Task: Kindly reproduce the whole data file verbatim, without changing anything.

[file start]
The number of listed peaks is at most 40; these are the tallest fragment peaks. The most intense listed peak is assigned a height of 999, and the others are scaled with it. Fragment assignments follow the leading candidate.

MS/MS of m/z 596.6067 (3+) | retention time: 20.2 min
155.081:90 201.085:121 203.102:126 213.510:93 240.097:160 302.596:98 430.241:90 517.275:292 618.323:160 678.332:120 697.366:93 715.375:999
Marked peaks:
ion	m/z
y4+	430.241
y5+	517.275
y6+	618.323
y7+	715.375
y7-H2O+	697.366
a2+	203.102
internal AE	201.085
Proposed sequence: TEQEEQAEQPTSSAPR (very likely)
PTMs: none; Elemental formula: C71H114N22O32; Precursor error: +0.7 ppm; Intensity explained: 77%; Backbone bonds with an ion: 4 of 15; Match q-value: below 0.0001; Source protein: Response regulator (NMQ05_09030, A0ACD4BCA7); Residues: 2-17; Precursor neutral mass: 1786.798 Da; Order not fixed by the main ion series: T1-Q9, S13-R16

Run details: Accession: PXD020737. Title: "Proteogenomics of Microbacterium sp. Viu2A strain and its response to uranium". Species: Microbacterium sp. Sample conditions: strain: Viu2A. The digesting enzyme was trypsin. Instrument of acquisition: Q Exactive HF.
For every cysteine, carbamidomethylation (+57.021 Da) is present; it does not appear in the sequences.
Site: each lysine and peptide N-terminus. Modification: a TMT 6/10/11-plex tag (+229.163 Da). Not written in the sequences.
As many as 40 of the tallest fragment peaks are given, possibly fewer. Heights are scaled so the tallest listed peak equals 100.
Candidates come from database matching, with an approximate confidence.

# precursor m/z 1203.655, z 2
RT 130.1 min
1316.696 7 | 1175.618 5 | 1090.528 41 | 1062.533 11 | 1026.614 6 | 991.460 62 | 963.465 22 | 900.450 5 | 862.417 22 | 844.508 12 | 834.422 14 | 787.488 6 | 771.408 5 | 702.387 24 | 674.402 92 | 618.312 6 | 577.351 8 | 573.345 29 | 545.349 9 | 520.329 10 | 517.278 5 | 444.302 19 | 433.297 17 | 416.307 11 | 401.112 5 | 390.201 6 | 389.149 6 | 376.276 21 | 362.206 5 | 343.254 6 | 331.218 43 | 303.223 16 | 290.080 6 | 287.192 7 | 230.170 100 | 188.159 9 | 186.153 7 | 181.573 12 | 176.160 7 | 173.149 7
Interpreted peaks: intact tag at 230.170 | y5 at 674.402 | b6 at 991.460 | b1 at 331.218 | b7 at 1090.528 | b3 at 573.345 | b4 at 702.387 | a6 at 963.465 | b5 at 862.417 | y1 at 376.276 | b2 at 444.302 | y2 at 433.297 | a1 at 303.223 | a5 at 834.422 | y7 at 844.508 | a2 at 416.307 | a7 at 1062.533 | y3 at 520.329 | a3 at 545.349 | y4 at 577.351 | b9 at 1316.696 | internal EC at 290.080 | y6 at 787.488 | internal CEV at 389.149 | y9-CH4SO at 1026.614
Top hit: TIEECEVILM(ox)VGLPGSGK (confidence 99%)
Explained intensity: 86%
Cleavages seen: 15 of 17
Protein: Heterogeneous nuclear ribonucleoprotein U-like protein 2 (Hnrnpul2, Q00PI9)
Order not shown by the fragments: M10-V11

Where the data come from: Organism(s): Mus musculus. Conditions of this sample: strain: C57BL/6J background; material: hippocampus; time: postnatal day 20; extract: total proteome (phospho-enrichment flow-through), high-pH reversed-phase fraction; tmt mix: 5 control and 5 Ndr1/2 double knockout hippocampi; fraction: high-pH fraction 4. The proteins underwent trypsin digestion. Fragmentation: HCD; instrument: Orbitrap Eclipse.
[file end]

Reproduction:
The number of listed peaks is at most 40; these are the tallest fragment peaks. The most intense listed peak is assigned a height of 999, and the others are scaled with it. Fragment assignments follow the leading candidate.

MS/MS of m/z 596.6067 (3+) | retention time: 20.2 min
155.081:90 201.085:121 203.102:126 213.510:93 240.097:160 302.596:98 430.241:90 517.275:292 618.323:160 678.332:120 697.366:93 715.375:999
Marked peaks:
ion	m/z
y4+	430.241
y5+	517.275
y6+	618.323
y7+	715.375
y7-H2O+	697.366
a2+	203.102
internal AE	201.085
Proposed sequence: TEQEEQAEQPTSSAPR (very likely)
PTMs: none; Elemental formula: C71H114N22O32; Precursor error: +0.7 ppm; Intensity explained: 77%; Backbone bonds with an ion: 4 of 15; Match q-value: below 0.0001; Source protein: Response regulator (NMQ05_09030, A0ACD4BCA7); Residues: 2-17; Precursor neutral mass: 1786.798 Da; Order not fixed by the main ion series: T1-Q9, S13-R16

Run details: Accession: PXD020737. Title: "Proteogenomics of Microbacterium sp. Viu2A strain and its response to uranium". Species: Microbacterium sp. Sample conditions: strain: Viu2A. The digesting enzyme was trypsin. Instrument of acquisition: Q Exactive HF.
For every cysteine, carbamidomethylation (+57.021 Da) is present; it does not appear in the sequences.
Site: each lysine and peptide N-terminus. Modification: a TMT 6/10/11-plex tag (+229.163 Da). Not written in the sequences.
As many as 40 of the tallest fragment peaks are given, possibly fewer. Heights are scaled so the tallest listed peak equals 100.
Candidates come from database matching, with an approximate confidence.

# precursor m/z 1203.655, z 2
RT 130.1 min
1316.696 7 | 1175.618 5 | 1090.528 41 | 1062.533 11 | 1026.614 6 | 991.460 62 | 963.465 22 | 900.450 5 | 862.417 22 | 844.508 12 | 834.422 14 | 787.488 6 | 771.408 5 | 702.387 24 | 674.402 92 | 618.312 6 | 577.351 8 | 573.345 29 | 545.349 9 | 520.329 10 | 517.278 5 | 444.302 19 | 433.297 17 | 416.307 11 | 401.112 5 | 390.201 6 | 389.149 6 | 376.276 21 | 362.206 5 | 343.254 6 | 331.218 43 | 303.223 16 | 290.080 6 | 287.192 7 | 230.170 100 | 188.159 9 | 186.153 7 | 181.573 12 | 176.160 7 | 173.149 7
Interpreted peaks: intact tag at 230.170 | y5 at 674.402 | b6 at 991.460 | b1 at 331.218 | b7 at 1090.528 | b3 at 573.345 | b4 at 702.387 | a6 at 963.465 | b5 at 862.417 | y1 at 376.276 | b2 at 444.302 | y2 at 433.297 | a1 at 303.223 | a5 at 834.422 | y7 at 844.508 | a2 at 416.307 | a7 at 1062.533 | y3 at 520.329 | a3 at 545.349 | y4 at 577.351 | b9 at 1316.696 | internal EC at 290.080 | y6 at 787.488 | internal CEV at 389.149 | y9-CH4SO at 1026.614
Top hit: TIEECEVILM(ox)VGLPGSGK (confidence 99%)
Explained intensity: 86%
Cleavages seen: 15 of 17
Protein: Heterogeneous nuclear ribonucleoprotein U-like protein 2 (Hnrnpul2, Q00PI9)
Order not shown by the fragments: M10-V11

Where the data come from: Organism(s): Mus musculus. Conditions of this sample: strain: C57BL/6J background; material: hippocampus; time: postnatal day 20; extract: total proteome (phospho-enrichment flow-through), high-pH reversed-phase fraction; tmt mix: 5 control and 5 Ndr1/2 double knockout hippocampi; fraction: high-pH fraction 4. The proteins underwent trypsin digestion. Fragmentation: HCD; instrument: Orbitrap Eclipse.